Self-storage owners have long squeezed profit from their properties. They sell boxes and rent moving trucks. They offer climate-controlled storage at a premium, and they use undeveloped land to store boats and other recreational vehicles unfit for serene subdivision cul-de-sacs.
Kurt Regensburger, the president of Security Storage, is squeezing cents from the sun.
At his facility on Tryon Road in Raleigh, three poles supporting 48 photovoltaic solar panels rise behind a chain-link fence on a gravel parking lot.
The panels suck the sun's rays and send watts back into Progress Energy's power grid. The utility buys the power from Regensburger – a transaction that, with the help of subsidies, almost covers his annual energy expenses.
The system, which also is designed to reduce carbon dioxide, sulfur dioxide, nitrogen dioxide and mercury emissions, is the first storage facility of its kind in the state, and one Regensburger hopes to duplicate.
“We've got several goals,” he said. “One obviously is to justify the investment. Another is to promote green and alternative energy. And we'd like to see if we can attract like-minded people to our storage.”
Retailers, developers and manufacturers have been greening up in recent years to save money on operations and lure eco-conscious customers.
Green self-storage is a recent, and seemingly ironic, evolution: a message of conservation from a business based on the overstuffed attics of American consumption.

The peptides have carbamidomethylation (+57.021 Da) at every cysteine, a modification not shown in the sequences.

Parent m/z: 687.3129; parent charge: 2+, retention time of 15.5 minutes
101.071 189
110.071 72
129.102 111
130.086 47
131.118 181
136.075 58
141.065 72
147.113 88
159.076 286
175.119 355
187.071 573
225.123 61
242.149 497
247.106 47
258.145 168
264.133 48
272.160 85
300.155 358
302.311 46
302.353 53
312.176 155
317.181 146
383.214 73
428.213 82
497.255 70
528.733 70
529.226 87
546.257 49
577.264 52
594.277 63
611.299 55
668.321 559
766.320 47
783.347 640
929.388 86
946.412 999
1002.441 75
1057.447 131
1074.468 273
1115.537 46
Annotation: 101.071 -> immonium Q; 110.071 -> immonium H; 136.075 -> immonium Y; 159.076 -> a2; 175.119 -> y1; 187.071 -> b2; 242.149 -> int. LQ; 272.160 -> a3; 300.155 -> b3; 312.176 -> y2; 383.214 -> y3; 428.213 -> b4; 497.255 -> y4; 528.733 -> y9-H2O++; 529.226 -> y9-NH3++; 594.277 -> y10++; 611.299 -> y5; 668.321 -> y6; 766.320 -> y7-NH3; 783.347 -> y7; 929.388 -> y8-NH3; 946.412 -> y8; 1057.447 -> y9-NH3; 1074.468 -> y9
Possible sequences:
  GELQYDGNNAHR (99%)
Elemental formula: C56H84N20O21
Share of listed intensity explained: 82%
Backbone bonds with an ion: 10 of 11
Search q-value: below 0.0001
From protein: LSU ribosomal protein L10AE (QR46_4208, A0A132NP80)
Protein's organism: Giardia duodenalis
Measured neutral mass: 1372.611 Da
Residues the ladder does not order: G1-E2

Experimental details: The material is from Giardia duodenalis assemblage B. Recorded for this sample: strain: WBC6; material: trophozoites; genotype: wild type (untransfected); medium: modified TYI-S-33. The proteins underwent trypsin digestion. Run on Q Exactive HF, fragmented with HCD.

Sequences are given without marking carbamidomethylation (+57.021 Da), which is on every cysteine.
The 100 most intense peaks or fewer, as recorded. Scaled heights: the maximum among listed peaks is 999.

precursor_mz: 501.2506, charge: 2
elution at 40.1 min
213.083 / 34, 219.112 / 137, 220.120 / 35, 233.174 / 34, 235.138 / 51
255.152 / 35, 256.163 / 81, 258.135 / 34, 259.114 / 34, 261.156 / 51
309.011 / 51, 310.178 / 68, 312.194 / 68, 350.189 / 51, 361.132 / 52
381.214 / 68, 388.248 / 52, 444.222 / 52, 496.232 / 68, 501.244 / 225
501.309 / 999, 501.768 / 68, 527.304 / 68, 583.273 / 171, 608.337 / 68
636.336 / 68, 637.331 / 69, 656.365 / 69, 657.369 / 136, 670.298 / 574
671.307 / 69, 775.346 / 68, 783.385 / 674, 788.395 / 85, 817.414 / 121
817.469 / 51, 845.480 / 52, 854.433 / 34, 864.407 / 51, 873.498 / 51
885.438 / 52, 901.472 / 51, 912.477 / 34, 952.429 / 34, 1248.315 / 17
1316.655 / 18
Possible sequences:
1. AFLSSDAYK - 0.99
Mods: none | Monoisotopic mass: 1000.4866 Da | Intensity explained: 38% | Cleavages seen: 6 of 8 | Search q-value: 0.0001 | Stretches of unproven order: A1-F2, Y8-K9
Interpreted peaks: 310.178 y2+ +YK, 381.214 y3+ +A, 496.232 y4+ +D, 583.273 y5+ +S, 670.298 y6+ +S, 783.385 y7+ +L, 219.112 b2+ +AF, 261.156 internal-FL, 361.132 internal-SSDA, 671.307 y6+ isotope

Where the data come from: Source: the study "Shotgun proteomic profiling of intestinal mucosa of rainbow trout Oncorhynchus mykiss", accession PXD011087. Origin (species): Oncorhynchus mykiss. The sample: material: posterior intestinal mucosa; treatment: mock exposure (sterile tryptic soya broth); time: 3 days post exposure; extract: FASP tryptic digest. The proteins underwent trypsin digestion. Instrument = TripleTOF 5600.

Beyond that, there's a story of profitability in the face of rising costs and competition.
“The big thing with self-storage is always: Where is the other revenue that you can get? How can you milk it?” said Bob Hukill, treasurer of the N.C. Self-Storage Association.
Profitability on self-storage solar power is nearly impossible without subsidies, Hukill added. That's why he doesn't expect the trend to spread beyond those few owners who have a keen interest in renewable energy – and are willing to deal with the paperwork to earn tax breaks.
Regensburger, who holds an environmental science degree, is among the few. He and his partners – his wife, Anna, her brother Mike Chancellor and advisers from N.C. State University – are taking advantage of state and federal policies that make alternative energy financially feasible.
Tax credits will cover half of their $100,000 investment in the panels.
The energy sales are subsidized by N.C. GreenPower, a Raleigh nonprofit created in response to a request by the General Assembly to promote renewable energy.
With the credits and subsidies, Regensburger expects the panels to pay for themselves in about seven years. He hopes to expand the practice to the six other Triangle facilities he owns.